The BBC News and BBC World websites are very well known around the world and receive millions of visits every day. However, we understand the importance of maintaining the loyalty of our online users as well as attracting new users, so will be placing greater emphasis on Internet marketing in 2003-4 than in the past. We will be looking at online advertising, sponsorship, e-marketing and partnerships.

How does BBC World use public relations to supplement the other marketing efforts?



PR is an integral part of BBC World's international marcom (marketing and communications) strategy, complementing and supporting key communications objectives at every level. BBC World has a full time PR team based in capital cities such as Delhi, which are responsible for generating consistently major amounts of coverage, through profile raising events and media relations.

What is your take on 360 degrees marketing - backing programming content with on ground events with the help of sponsor-partners?



This is obviously the ideal way we would look to promote any programming on BBC World. With a relevant sponsor/partner, we would look to create an event to build awareness of the programme and create some hype. We would look to support this with other promotion such as advertising, direct mail and Internet marketing as appropriate.

"We will be placing greater emphasis on Internet marketing in 2003-4 than in the past. We will be looking at online advertising, sponsorship, e-marketing and partnerships"

What kind of plans do you have to connect with the trade? Especially in the case of countries such as India where the unorganised cable distribution network has paucity of place (to accommodate channels on the prime band)? How often do you conduct seminars and workshops?



BBC World has strong advertising and network development teams who continuously reach out to the trade and keep them updated of new initiatives and developments. Our network development teams seek to maximise our distribution currently reaching 15 million homes.

We hope to build on these existing relationships and reach not only our broad audiences but niche groups such as university or management students, corporates, British councils and like minded associations by below the line initiatives and on ground events.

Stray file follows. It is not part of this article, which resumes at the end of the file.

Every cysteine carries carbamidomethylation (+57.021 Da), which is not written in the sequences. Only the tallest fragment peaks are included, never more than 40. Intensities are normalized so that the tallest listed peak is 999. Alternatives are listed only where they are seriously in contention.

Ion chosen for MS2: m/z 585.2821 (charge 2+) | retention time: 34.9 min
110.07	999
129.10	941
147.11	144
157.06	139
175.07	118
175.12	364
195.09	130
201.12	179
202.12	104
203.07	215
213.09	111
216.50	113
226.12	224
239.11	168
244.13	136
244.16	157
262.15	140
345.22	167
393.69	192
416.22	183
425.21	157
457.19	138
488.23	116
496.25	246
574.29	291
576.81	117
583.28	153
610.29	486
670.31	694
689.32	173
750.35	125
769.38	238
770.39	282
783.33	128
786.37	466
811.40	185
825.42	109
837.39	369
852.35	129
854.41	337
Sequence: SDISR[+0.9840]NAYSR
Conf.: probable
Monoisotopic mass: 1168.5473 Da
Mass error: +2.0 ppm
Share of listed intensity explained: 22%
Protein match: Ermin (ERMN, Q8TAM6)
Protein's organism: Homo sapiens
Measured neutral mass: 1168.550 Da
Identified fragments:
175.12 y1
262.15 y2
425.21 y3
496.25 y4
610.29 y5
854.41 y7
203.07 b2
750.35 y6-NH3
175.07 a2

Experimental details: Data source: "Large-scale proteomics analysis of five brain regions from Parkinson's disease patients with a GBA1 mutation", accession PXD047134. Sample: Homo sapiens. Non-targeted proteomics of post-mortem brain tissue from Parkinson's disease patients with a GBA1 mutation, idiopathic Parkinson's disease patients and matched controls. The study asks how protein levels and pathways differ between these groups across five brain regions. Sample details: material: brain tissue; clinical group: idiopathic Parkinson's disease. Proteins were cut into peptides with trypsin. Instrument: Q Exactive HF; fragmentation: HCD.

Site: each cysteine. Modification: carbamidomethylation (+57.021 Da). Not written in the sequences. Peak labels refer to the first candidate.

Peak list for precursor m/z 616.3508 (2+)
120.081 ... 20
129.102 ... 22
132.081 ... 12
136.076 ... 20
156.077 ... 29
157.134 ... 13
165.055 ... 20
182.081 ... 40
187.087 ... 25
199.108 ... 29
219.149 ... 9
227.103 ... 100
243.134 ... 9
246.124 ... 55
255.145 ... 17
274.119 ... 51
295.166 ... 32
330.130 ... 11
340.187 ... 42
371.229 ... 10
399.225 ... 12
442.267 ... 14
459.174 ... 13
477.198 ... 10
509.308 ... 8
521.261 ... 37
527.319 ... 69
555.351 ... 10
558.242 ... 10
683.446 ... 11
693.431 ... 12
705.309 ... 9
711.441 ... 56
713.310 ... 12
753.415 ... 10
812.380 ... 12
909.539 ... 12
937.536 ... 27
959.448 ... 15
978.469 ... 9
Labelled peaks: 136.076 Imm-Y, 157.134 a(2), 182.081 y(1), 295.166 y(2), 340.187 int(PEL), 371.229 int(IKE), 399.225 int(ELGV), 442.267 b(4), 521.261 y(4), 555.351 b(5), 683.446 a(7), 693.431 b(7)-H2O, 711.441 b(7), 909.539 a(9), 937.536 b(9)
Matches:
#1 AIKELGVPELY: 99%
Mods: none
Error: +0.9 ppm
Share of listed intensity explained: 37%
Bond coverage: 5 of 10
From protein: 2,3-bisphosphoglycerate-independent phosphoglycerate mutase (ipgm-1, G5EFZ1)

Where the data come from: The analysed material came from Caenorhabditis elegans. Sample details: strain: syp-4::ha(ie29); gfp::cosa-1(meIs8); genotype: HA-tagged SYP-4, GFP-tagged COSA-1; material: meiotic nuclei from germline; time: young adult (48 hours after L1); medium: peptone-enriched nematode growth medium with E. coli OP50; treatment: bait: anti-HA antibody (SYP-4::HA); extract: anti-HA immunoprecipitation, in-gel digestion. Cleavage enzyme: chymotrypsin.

How often do you travel to the different markets in order to get a feel of the consumer behaviour?



Well, as I have only been here five weeks I haven't made any travel plans as yet! I have visited and worked with many of our markets in the past with my role at Virgin so am quite familiar with the consumer behaviour already.

However, it is important to meet with my marketing colleagues overseas and understand the television marketplace in each region so I will be visiting them in the near future.

"BBC World conducts regular surveys of its viewers - the Horizon survey profiles India's professionally qualified executives and was conducted by the NFO"

What kind of research is conducted to understand consumer/viewer/trade/psyche? What kind of investment does BBC make in this kind of research?



Like other broadcasters, BBC World subscribes to syndicated audience measurement from TAM, and other studies such as the IRS and TGI.

In addition, BBC World conducts regular surveys of its viewers - the Horizon survey profiles India's professionally qualified executives and was conducted by the NFO. Other recent surveys include the 'Ad Avoidance' study with Initiative Media which explored viewers' receptivity to commercials. We also looked at attitudes towards the recent war in Iraq, as well as a regular tracking survey and qualitative research exploring attitudes towards the channel.

We are planning a survey to understand attitudes towards the current boom in news channels.

Are there any plans to change the look/feel/format of the various shows? What about signature tunes? How do you make them relevant to different markets - or is it common and part of the BBC package?



There are no set plans to change the look or format of any existing shows at present. However, the shows are constantly under review and we will make changes as and when we feel they are necessary. We do ensure all shows are made relevant to the different markets.

A good example is Mastermind. In the UK, questions on the programme will be more Western or European in nature whereas Mastermind India will obviously need to contain questions more specifically linked to India.

What learnings (from the airline industry) will you bring and apply to the TV/broadcast sector?



The target audience for an international airline such as Virgin is actually very similar to that of BBC World, so I will definitely bring with me a very good understanding of our audiences and how to reach them.

Furthermore, working in the airline industry meant working across very similar markets as BBC World - India, East Asia, South Africa etc. This gave me the experience of not only promoting an international brand abroad (whilst competing with strong local and often longer established carriers), but also the experience of marketing in such culturally diverse markets, each in a different stage of maturity.

Finally, similar to global news, the airline industry is unpredictable and fiercely competitive. Consequently, I am very accustomed to working through nights and weekends to respond to a competitor marketing campaign or to adapt our strategy in response to an event like 9/11.

In a similar way, at BBC World, no two days will be the same and I have already started to familiarise myself with our global and local competitors and develop ways to differentiate BBC World to increase our audiences and market share.

Tell us your hobbies? Do you watch TV? What are your favourite programmes?



My hobbies include sport, yoga, theatre, travel and film. I do watch TV and needless to say I am a big fan of news! Other current affairs programmes I enjoy are Question Time and Panorama. To unwind, I love watching travel shows like Holiday.